Attention, Filmmakers: Here’s How to Talk Sound Design

We recently got back the final files for the sound on Four Color Eulogy. This was the final step to having the film finished (not to be confused with “having the film ‘released'” – we’ve still got work to go to get there!).

A lot of filmmakers don’t understand just how important the audio is. You can have a beautiful film, wonderfully acted, and yet, if your sound isn’t right, it can really drag your audience completely out of your story, and they will not enjoy the film, even if they do not know why.

Like many elements of filmmaking, the best sound design is that which you don’t notice – it sounds so natural, your audience doesn’t ever pick up on the fact that you’ve done something to it.  The opposite of that is also true — poor sound design will be noticeable immediately.

As Dallas Taylor says in the article below from Indiewire, “The audience might not be aware of the sound, but they’re aware of the emotion it creates.”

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It is very important to find a good sound designer to work with you on your film, but it is even more important to be able to speak to the designer in terms he knows, and to be able to understand what he is telling you!

Here is a quick rundown of some basic terms that will help you communicate with a sound designer…

So everyone is telling you to hire a sound designer on your next project, but what does a sound designer even do? At their best, a sound designer brings an audience into your world — immerses them in your story — in ways that are often taken for granted, and more often underutilized. Maybe the best way to understand the basics of what a sound designer does is to understand the vocabulary.

Defacto Sound Studio

Here is a quick rundown of some basic terms that will help you communicate with a sound designer or — if you’re doing it yourself — help you communicate basic sound design principles to your team.

Foley: Foley is any sound that needs to be recorded and performed to picture, for instance, someone walking or scribbling on paper or putting on a jacket. Rather than pulling files from a sound library, these sound effects work so much better when you can watch a screen and perform the sound over and over again until you get it exactly right. Foley work is very precise. If someone is putting on a jacket, you have to consider the type of material the jacket is made of, how much force they’re using to put on the jacket, and with how much speed. The interesting thing about Foley effects is that you might not discern or focus on these types of sounds in real life. Your brain often filters them out as unimportant. But a good sound designer uses these effects to push and pull the audience’s attention around the screen. If you want your audience to pay attention to that man in the crowd who’s bending down to tie his shoes (what’s he up to?), use Foley effects to help direct their attention.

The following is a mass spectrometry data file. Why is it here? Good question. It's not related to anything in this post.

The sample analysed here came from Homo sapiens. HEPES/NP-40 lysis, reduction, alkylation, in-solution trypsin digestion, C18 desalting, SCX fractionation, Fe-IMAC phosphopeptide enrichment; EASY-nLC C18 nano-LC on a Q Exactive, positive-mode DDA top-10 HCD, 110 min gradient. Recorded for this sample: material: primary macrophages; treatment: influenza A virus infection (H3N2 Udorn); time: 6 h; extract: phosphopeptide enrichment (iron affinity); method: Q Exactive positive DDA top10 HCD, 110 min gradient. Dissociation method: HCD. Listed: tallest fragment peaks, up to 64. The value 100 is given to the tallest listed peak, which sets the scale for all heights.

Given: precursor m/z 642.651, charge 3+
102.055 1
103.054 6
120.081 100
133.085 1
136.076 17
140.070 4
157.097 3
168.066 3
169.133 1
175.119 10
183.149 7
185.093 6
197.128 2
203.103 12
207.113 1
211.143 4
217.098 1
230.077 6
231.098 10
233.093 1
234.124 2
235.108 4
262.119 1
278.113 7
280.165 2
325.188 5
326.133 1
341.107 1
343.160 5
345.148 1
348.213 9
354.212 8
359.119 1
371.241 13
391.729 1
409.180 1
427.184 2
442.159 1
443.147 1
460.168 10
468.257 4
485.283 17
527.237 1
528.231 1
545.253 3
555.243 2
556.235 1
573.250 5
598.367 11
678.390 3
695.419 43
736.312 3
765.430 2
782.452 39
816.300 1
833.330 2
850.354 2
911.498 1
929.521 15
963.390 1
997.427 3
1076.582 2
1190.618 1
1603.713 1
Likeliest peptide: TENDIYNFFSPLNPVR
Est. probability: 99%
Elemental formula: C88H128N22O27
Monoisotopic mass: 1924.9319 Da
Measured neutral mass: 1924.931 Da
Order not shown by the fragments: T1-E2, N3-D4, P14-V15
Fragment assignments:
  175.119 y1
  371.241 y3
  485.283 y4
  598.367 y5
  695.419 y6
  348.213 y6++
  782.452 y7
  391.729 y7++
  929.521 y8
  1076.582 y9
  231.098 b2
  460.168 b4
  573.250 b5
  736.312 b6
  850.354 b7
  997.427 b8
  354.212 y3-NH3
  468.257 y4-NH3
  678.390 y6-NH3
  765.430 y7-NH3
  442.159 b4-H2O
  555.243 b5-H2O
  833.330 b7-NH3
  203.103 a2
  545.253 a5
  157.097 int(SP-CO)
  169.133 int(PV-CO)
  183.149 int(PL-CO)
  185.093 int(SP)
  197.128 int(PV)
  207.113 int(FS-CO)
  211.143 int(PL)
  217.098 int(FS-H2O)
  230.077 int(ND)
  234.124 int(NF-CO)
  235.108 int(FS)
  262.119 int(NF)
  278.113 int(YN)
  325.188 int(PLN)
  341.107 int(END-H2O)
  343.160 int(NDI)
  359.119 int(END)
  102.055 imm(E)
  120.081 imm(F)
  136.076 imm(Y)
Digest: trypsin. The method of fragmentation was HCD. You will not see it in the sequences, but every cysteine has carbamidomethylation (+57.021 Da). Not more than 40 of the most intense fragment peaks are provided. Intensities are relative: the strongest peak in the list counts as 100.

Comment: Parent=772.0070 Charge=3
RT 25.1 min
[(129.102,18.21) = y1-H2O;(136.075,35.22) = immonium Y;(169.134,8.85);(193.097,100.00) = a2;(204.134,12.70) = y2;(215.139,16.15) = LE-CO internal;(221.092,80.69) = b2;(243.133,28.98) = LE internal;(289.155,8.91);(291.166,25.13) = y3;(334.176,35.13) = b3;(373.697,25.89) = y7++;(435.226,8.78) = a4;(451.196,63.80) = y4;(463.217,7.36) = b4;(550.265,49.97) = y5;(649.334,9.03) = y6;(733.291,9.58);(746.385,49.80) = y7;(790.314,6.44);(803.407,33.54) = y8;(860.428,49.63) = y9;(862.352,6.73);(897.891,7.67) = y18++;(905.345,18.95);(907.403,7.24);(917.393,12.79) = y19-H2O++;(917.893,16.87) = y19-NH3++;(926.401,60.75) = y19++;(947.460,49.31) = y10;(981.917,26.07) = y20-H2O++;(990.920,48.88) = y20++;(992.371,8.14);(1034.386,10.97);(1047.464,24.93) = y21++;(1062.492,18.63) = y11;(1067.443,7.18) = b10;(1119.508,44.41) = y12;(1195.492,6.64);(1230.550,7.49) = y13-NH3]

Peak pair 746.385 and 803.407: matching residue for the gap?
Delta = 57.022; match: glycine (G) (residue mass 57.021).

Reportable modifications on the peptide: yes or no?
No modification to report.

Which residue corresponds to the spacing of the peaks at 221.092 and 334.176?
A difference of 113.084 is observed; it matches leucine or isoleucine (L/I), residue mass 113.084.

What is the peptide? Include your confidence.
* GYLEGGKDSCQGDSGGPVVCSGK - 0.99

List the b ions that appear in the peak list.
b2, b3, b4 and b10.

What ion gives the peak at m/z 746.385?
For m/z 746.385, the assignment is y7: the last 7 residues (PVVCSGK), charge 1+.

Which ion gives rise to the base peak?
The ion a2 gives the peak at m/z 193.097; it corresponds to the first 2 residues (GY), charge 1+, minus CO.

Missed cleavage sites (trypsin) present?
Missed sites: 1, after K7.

Train sounds at Rabbit Ears Audio
Rabbit Ears AudioTrain sounds at Rabbit Ears Audio

Hard Effects: Hard effects are often pulled from sound libraries. These sounds can be more percussive, like an explosion, a punch, or a slamming car door. Of course, all of these sounds have to be recorded at some point, but they can be synced and modified over and over again for multiple purposes. There are tons of sound libraries out there (some of my favorites are Boom LibraryHiss and a RoarThe Recordist and Rabbit Ears Audio), or you can start building a library of your own.

People Walla: Exactly what it sounds like, people walla is the generic sound of people talking. It could be in a café or before a concert or at a festival; but when you isolate it, it sounds just like “wallawallawalla.” Well, almost like that. People walla varies by culture and language. If you’re working on a project in another country, make sure to get walla from that specific area. It might not seem like a big deal; but trust me, those details matter — they’re what surround your audience and bring them into your world.

Cerebral Effects: These are the effects you’ll use to bridge the gap between sound effects and music — and the possibilities are endless. While all sound design helps tell your story, cerebral effects do the most blatant work. They’re emotional. When the big revelation happens at the end of Act Two, you might hear a cymbal scrape or roll. The audience might not be aware of the sound, but they’re aware of the emotion it creates. Cerebral effects are a shift in thinking: from realism to hyperrealism. Your decisions are based more off of how you want your audience to feel. The sun shimmers on the ocean, and you hear it shimmer, which makes you feel the shimmer. In a dark environment, something trembles or rumbles. You feel the darkness.

Keep in mind: the relationship between sound effects and the cinematography is vital. Often the soundscapes are based on (and completes) the cinematographer’s work. In the end, a sound designer’s job is to expand the frame, to make off screen elements part of the narrative, to make the edges of the screen disappear. The techniques above are just some tools of the trade. But great sound design is about more than just filling in sounds where sounds go. It’s about bringing an audience into your world and into your story. It’s about making them feel something (literally and emotionally). Sound design isn’t just a finishing touch; it’s an essential — and often overlooked — element of effective filmmaking.

Dallas Taylor is lead designer and creative director at Defacto Sound. His sound work has spanned television (NBC, FOX, Discovery), games (“Fallout,” “The Elder Scrolls”) and film (“Blood Brother,” “A N O M A L Y”). He and his family live in Washington D.C.

Black and white studio photo : Studio A at Shock City Studios in St. Louis, MO.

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